This is a column that focuses on something or some things from the comic book sphere of influence that may not get the credit and recognition it deserves. Whether that’s a list of comic book movies, ongoing comics, or a set of stories featuring a certain character. The columns may take the form of a bullet pointed list, or a slightly longer thinkpiece – there’s really no formula for this other than whether the things being covered are Underrated in some way. This week: The Witcher Omnibus.
I often wonder how to start a column when the focus is an adaptation of other media – especially when the other media is an adaptation of something else. Such as it is with Dark Horse’s The Witcher Omnibus. The book collects four five issue miniseries mostly written by Paul Tobin, with two being based on the books and two seemingly based on the video games that were also based on the books judging by Geralt’s armour and the appearance of certain characters in the final story.
As someone who has grown to love the The Witcher over the last 18 months, getting a chance to experience the stories in a different format was an exciting opportunity. I loved the books, and thoroughly enjoyed The Witcher III: Wild Hunt on PlayStation 4. The eight episodes of the Netflix adaptation wasn’t even close to being enough for me, and I can’t wait to experience more when the second season hits. For some reason, despite being a comic guy, I had never actually read the comics until my parents sent me the omnibus for my birthday (it hasn’t happened yet – I just have no patience when it comes to opening gifts for my birthday), and I read the 200 odd pages in two sittings interrupted only by an exhausted sleep.
The book was a fantastic read, and I really enjoyed seeing how the a short story from one of the first two books translated to comic book form (I’d be more specific which book it was from, but I read them back to back and often get which short stories are in which book mixed up), just as it was fun to see a story set after the events of one of the game’s endings. Thankfully, it was the ending I had gotten when playing through, so it could be confusing if you only went through the game once and got a different outcome.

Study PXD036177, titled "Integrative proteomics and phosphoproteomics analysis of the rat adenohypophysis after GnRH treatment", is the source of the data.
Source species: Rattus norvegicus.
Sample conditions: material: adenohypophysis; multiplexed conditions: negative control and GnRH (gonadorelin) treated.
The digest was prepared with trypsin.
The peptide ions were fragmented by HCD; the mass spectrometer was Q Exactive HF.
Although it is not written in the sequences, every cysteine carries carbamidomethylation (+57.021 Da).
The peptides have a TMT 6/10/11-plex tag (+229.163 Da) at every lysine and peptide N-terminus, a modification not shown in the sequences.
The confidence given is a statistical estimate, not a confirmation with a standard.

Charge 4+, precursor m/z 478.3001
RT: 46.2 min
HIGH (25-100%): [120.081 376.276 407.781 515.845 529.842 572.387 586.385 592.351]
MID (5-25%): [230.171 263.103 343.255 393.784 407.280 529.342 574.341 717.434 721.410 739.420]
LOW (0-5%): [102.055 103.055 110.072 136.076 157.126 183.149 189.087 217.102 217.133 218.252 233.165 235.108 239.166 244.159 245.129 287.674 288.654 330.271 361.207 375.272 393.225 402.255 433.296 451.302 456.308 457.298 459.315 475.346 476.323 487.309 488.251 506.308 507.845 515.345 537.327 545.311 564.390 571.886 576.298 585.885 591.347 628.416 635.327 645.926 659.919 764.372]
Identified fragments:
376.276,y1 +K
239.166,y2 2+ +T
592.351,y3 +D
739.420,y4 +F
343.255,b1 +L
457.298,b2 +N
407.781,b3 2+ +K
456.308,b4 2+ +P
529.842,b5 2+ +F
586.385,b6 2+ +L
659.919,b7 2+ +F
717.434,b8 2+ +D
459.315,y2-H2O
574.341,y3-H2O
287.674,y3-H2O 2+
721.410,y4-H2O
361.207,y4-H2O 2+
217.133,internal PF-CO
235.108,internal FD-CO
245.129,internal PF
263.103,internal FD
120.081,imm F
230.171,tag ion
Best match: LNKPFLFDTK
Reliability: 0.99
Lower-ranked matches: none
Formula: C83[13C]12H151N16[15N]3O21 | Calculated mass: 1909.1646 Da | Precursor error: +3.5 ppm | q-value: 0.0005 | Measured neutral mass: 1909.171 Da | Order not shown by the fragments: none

That’s honestly the only downside I can think of to the omnibus. That you may need to know pieces from the other adaptations to enjoy one of the stories within (even though the game isn’t specifically referenced so the story won’t spoil your enjoyment of Wild Hunt), but if you’re somebody like me who has gone all in of Andrej Sapkowski’s creation then you’ll not notice it. Or if you’re willing to accept that certain things have happened that don’t impact the story then you’ll still be able to enjoy the final story.
All in all, it’s a minor complaint.
The art is varied within the omnibus, with the first two tales taking on a more Hellboy-esque look and feel which suits the world of Geralt just fine, and the latter two taking inspiration from the imagery gamers are more familiar with. Either way, I had absolutely no complaints with how the book looked, how it read nor how Tobin and the rest of the creative team handled Geralt of Rivia.
The book will set you back between roughly $25-30 depending which side of the Canadian border you’re on, and it was worth each and every penny for me. If you’re curious about who Geralt is beyond the events in the Netflix show and you haven’t read the books yet, then this is a great introduction. The nature of his long life and many adventures lend themselves well to short pointed stories within a five issue miniseries, which is what makes this book stand out so well; there isn’t an epic story told over hundred of pages, but rather a selection of Geralt’s contracts, his adventures and his stories. So toss a coin to you
witcher comic shop and grab this book. You won’t be disappointed
Join us next week when we look at something else that is, for whatever reason, Underrated.